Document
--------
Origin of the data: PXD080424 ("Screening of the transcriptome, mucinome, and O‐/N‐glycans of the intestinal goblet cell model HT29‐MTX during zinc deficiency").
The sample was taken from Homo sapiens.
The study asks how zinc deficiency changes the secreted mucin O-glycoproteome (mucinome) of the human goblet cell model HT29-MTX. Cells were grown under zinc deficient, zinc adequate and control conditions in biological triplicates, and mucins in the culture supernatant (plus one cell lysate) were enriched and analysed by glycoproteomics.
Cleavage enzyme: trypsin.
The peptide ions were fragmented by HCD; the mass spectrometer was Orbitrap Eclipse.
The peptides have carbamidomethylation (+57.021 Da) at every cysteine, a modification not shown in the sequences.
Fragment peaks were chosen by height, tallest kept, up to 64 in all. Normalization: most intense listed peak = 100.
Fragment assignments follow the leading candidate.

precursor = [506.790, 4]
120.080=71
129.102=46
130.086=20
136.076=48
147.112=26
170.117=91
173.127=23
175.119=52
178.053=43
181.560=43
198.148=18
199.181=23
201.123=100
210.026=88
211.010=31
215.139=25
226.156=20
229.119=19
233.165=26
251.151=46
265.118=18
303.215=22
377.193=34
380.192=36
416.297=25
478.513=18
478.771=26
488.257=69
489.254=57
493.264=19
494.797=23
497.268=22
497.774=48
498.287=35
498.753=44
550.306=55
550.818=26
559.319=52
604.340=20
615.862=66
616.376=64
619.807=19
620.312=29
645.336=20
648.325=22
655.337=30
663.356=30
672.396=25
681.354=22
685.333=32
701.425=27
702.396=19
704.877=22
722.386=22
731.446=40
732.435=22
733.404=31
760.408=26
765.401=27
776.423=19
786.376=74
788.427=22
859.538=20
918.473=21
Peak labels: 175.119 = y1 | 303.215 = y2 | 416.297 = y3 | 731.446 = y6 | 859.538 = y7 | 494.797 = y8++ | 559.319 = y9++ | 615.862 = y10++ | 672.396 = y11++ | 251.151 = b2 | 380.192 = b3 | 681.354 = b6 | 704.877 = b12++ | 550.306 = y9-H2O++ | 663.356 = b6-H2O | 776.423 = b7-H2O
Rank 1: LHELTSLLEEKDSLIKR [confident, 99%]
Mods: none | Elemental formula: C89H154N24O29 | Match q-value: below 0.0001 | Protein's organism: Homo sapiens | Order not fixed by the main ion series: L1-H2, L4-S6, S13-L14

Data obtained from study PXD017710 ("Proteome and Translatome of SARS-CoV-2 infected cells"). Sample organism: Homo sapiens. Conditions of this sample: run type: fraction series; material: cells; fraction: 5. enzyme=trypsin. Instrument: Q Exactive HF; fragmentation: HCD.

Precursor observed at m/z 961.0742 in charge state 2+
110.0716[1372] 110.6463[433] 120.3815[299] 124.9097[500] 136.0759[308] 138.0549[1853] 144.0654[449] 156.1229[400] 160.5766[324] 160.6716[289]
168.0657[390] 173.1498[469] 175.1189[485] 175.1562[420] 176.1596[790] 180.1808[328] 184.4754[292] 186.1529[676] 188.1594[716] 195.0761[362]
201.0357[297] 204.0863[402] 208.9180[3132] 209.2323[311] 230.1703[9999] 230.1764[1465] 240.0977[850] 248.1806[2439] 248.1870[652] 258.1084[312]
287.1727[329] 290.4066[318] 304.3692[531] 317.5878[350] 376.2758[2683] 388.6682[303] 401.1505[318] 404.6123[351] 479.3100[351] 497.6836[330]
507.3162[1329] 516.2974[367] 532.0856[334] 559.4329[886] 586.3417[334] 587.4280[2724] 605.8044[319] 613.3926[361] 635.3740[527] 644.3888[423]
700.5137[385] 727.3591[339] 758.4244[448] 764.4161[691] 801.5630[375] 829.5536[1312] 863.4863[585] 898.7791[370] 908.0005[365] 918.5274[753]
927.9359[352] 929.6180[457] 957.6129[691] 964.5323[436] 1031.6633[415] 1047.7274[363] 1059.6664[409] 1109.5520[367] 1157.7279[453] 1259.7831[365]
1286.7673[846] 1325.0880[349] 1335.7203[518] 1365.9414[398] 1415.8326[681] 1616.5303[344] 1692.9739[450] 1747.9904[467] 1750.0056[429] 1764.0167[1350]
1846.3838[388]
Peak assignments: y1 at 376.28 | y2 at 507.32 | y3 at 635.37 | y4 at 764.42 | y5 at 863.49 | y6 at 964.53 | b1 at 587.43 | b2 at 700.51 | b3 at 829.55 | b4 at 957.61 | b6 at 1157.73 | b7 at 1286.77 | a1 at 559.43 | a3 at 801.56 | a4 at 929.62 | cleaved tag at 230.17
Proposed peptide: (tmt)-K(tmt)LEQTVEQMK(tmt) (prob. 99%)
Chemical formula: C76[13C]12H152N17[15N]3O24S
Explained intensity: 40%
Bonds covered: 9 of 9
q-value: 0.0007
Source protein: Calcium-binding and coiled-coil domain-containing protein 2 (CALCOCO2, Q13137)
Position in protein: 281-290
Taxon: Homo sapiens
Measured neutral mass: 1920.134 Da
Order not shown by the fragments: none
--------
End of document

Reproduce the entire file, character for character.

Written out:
Origin of the data: PXD080424 ("Screening of the transcriptome, mucinome, and O‐/N‐glycans of the intestinal goblet cell model HT29‐MTX during zinc deficiency").
The sample was taken from Homo sapiens.
The study asks how zinc deficiency changes the secreted mucin O-glycoproteome (mucinome) of the human goblet cell model HT29-MTX. Cells were grown under zinc deficient, zinc adequate and control conditions in biological triplicates, and mucins in the culture supernatant (plus one cell lysate) were enriched and analysed by glycoproteomics.
Cleavage enzyme: trypsin.
The peptide ions were fragmented by HCD; the mass spectrometer was Orbitrap Eclipse.
The peptides have carbamidomethylation (+57.021 Da) at every cysteine, a modification not shown in the sequences.
Fragment peaks were chosen by height, tallest kept, up to 64 in all. Normalization: most intense listed peak = 100.
Fragment assignments follow the leading candidate.

precursor = [506.790, 4]
120.080=71
129.102=46
130.086=20
136.076=48
147.112=26
170.117=91
173.127=23
175.119=52
178.053=43
181.560=43
198.148=18
199.181=23
201.123=100
210.026=88
211.010=31
215.139=25
226.156=20
229.119=19
233.165=26
251.151=46
265.118=18
303.215=22
377.193=34
380.192=36
416.297=25
478.513=18
478.771=26
488.257=69
489.254=57
493.264=19
494.797=23
497.268=22
497.774=48
498.287=35
498.753=44
550.306=55
550.818=26
559.319=52
604.340=20
615.862=66
616.376=64
619.807=19
620.312=29
645.336=20
648.325=22
655.337=30
663.356=30
672.396=25
681.354=22
685.333=32
701.425=27
702.396=19
704.877=22
722.386=22
731.446=40
732.435=22
733.404=31
760.408=26
765.401=27
776.423=19
786.376=74
788.427=22
859.538=20
918.473=21
Peak labels: 175.119 = y1 | 303.215 = y2 | 416.297 = y3 | 731.446 = y6 | 859.538 = y7 | 494.797 = y8++ | 559.319 = y9++ | 615.862 = y10++ | 672.396 = y11++ | 251.151 = b2 | 380.192 = b3 | 681.354 = b6 | 704.877 = b12++ | 550.306 = y9-H2O++ | 663.356 = b6-H2O | 776.423 = b7-H2O
Rank 1: LHELTSLLEEKDSLIKR [confident, 99%]
Mods: none | Elemental formula: C89H154N24O29 | Match q-value: below 0.0001 | Protein's organism: Homo sapiens | Order not fixed by the main ion series: L1-H2, L4-S6, S13-L14

Data obtained from study PXD017710 ("Proteome and Translatome of SARS-CoV-2 infected cells"). Sample organism: Homo sapiens. Conditions of this sample: run type: fraction series; material: cells; fraction: 5. enzyme=trypsin. Instrument: Q Exactive HF; fragmentation: HCD.

Precursor observed at m/z 961.0742 in charge state 2+
110.0716[1372] 110.6463[433] 120.3815[299] 124.9097[500] 136.0759[308] 138.0549[1853] 144.0654[449] 156.1229[400] 160.5766[324] 160.6716[289]
168.0657[390] 173.1498[469] 175.1189[485] 175.1562[420] 176.1596[790] 180.1808[328] 184.4754[292] 186.1529[676] 188.1594[716] 195.0761[362]
201.0357[297] 204.0863[402] 208.9180[3132] 209.2323[311] 230.1703[9999] 230.1764[1465] 240.0977[850] 248.1806[2439] 248.1870[652] 258.1084[312]
287.1727[329] 290.4066[318] 304.3692[531] 317.5878[350] 376.2758[2683] 388.6682[303] 401.1505[318] 404.6123[351] 479.3100[351] 497.6836[330]
507.3162[1329] 516.2974[367] 532.0856[334] 559.4329[886] 586.3417[334] 587.4280[2724] 605.8044[319] 613.3926[361] 635.3740[527] 644.3888[423]
700.5137[385] 727.3591[339] 758.4244[448] 764.4161[691] 801.5630[375] 829.5536[1312] 863.4863[585] 898.7791[370] 908.0005[365] 918.5274[753]
927.9359[352] 929.6180[457] 957.6129[691] 964.5323[436] 1031.6633[415] 1047.7274[363] 1059.6664[409] 1109.5520[367] 1157.7279[453] 1259.7831[365]
1286.7673[846] 1325.0880[349] 1335.7203[518] 1365.9414[398] 1415.8326[681] 1616.5303[344] 1692.9739[450] 1747.9904[467] 1750.0056[429] 1764.0167[1350]
1846.3838[388]
Peak assignments: y1 at 376.28 | y2 at 507.32 | y3 at 635.37 | y4 at 764.42 | y5 at 863.49 | y6 at 964.53 | b1 at 587.43 | b2 at 700.51 | b3 at 829.55 | b4 at 957.61 | b6 at 1157.73 | b7 at 1286.77 | a1 at 559.43 | a3 at 801.56 | a4 at 929.62 | cleaved tag at 230.17
Proposed peptide: (tmt)-K(tmt)LEQTVEQMK(tmt) (prob. 99%)
Chemical formula: C76[13C]12H152N17[15N]3O24S
Explained intensity: 40%
Bonds covered: 9 of 9
q-value: 0.0007
Source protein: Calcium-binding and coiled-coil domain-containing protein 2 (CALCOCO2, Q13137)
Position in protein: 281-290
Taxon: Homo sapiens
Measured neutral mass: 1920.134 Da
Order not shown by the fragments: none